U.S. residents with individual medical insurance are somewhat less likely than members of employer-sponsored plans to get preventive care.
Researchers at the Commonwealth Fund, New York, have published figures on care access in a summary of a 2005 survey of 1,878 U.S. adults ages 18 to 65 who had been covered by private health insurance for at least a year.
The researchers found that many survey participants with private health coverage were happy with the coverage.
About 63% of the participants with individual policies rated their coverage good, very good or excellent.
Individual policyholders and members of employer-sponsored plans gave their plans similar marks for provider choice.
Only 14% of the individual policyholders reported finding that doctors did not accept their coverage, compared with 19% of the members of group plans.
The share of participants who had to contact insurers because the insurers had denied to pay claims or had failed to pay bills promptly was only 24% for individual policyholders, compared with 36% for members of group plans.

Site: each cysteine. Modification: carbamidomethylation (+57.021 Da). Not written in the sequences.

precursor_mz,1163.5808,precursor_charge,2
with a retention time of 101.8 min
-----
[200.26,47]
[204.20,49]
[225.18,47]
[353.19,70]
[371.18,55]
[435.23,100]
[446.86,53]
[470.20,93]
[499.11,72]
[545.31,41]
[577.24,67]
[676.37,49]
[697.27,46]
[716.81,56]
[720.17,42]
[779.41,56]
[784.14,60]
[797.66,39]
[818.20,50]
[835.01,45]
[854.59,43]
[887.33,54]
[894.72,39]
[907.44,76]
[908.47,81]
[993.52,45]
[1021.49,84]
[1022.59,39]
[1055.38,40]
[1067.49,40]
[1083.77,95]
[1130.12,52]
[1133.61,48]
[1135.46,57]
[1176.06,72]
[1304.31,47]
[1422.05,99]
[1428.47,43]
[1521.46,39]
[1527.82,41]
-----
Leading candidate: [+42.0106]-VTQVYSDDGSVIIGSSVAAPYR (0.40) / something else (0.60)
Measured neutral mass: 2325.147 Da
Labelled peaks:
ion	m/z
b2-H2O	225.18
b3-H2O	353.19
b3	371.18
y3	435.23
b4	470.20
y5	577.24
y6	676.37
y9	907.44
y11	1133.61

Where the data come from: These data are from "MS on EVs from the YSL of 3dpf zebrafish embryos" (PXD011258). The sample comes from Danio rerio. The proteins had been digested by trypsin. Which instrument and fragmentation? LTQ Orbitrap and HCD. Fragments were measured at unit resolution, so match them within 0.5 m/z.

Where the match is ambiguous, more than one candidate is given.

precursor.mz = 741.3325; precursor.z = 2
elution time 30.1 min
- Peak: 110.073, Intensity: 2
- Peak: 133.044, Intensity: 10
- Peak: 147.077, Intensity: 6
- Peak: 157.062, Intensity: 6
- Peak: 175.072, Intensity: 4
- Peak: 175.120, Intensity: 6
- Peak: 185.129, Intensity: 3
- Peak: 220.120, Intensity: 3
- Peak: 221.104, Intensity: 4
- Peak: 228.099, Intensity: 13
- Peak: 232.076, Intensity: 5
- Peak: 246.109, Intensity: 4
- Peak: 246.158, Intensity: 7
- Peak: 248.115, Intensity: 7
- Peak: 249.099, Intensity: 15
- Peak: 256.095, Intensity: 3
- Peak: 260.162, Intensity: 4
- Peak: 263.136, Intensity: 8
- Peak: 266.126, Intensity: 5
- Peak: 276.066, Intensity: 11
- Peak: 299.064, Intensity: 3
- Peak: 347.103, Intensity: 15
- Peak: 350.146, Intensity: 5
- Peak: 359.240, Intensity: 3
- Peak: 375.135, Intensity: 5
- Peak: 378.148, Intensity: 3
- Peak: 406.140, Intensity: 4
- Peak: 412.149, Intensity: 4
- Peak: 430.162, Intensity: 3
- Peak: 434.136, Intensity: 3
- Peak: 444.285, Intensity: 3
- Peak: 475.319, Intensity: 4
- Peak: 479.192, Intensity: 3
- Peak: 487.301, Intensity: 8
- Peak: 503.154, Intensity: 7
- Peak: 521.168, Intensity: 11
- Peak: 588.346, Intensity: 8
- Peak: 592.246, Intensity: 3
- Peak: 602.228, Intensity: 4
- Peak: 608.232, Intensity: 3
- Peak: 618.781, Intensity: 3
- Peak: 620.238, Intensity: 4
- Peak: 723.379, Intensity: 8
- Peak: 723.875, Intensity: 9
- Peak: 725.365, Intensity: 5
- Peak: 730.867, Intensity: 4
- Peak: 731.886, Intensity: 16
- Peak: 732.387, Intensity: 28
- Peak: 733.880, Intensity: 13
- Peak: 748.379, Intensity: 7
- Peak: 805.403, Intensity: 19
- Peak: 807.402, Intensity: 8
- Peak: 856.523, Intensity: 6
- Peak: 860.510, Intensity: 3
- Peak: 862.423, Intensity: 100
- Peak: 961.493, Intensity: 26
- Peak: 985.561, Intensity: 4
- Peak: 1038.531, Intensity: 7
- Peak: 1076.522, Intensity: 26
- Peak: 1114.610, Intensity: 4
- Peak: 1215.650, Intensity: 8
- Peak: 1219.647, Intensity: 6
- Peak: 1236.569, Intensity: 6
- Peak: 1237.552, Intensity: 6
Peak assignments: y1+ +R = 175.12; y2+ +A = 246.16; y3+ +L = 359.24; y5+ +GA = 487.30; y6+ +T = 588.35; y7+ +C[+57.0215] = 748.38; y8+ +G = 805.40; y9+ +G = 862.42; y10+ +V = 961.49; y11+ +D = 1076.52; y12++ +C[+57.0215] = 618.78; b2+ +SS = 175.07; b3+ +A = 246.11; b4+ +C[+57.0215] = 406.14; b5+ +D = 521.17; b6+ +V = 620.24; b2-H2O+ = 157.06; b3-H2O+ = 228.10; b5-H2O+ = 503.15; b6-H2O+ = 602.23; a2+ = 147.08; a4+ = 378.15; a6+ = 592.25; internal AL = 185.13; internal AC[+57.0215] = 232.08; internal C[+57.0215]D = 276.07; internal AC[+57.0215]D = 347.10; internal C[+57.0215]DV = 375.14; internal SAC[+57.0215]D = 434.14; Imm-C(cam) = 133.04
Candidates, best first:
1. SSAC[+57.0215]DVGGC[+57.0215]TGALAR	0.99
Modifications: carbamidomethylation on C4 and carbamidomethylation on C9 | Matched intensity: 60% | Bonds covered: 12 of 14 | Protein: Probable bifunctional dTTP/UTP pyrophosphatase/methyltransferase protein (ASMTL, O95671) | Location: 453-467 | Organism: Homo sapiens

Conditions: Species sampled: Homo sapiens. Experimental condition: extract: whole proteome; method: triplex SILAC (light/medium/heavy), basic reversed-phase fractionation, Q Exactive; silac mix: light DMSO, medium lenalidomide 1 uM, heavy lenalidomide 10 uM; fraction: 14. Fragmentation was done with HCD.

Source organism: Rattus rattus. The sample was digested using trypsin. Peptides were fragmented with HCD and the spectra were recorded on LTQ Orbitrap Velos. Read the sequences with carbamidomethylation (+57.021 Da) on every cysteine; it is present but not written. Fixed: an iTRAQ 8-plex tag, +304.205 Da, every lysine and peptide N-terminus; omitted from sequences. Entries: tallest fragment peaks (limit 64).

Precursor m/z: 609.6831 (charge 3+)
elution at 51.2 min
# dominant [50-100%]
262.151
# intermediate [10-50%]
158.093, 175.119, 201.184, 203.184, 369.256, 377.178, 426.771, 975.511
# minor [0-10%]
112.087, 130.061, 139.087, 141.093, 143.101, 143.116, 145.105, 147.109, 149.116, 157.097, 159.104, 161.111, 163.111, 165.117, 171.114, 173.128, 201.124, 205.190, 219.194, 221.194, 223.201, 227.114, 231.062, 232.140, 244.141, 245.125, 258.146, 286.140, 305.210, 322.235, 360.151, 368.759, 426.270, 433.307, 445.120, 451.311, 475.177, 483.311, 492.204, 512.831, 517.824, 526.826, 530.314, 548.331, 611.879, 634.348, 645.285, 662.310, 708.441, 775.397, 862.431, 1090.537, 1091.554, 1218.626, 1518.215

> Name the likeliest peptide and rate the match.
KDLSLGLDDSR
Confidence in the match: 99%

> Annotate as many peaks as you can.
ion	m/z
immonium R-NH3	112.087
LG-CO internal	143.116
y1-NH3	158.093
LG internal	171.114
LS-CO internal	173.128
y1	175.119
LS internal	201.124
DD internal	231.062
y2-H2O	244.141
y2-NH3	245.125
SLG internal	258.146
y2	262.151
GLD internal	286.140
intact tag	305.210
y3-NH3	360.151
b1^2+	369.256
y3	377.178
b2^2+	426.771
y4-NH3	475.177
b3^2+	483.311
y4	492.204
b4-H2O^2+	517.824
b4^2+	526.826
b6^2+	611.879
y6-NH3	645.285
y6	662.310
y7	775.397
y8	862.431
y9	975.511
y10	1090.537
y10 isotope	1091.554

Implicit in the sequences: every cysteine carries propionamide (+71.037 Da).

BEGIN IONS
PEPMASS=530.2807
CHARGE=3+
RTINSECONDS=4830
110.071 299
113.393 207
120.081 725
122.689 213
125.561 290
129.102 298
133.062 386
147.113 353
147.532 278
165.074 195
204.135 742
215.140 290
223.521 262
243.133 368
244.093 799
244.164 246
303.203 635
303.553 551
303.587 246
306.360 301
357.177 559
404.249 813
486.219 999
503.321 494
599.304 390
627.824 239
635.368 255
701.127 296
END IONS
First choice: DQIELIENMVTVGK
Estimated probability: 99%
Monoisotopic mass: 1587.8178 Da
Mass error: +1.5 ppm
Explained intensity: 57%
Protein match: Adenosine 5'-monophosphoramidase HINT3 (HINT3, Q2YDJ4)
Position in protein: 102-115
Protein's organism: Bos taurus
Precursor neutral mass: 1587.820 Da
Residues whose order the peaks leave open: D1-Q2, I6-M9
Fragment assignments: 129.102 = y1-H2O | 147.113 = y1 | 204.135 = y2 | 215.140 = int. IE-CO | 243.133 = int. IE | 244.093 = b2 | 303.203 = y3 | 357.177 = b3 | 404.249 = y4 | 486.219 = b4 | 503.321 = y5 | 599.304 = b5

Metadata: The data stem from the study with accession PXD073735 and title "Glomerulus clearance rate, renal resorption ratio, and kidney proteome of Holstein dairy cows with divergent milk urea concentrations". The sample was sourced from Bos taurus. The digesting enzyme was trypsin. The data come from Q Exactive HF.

The share of participants who had done without specialist care because of insurance problems was only 8% for individual policyholders, compared with 10% for members of group plans.
But researchers also found that individual coverage is expensive and difficult for many U.S. residents to get: 22% of participants with individual coverage said they were paying $3,000 to $5,999 in annual premiums, and 32% said they were paying more than $6,000 per year.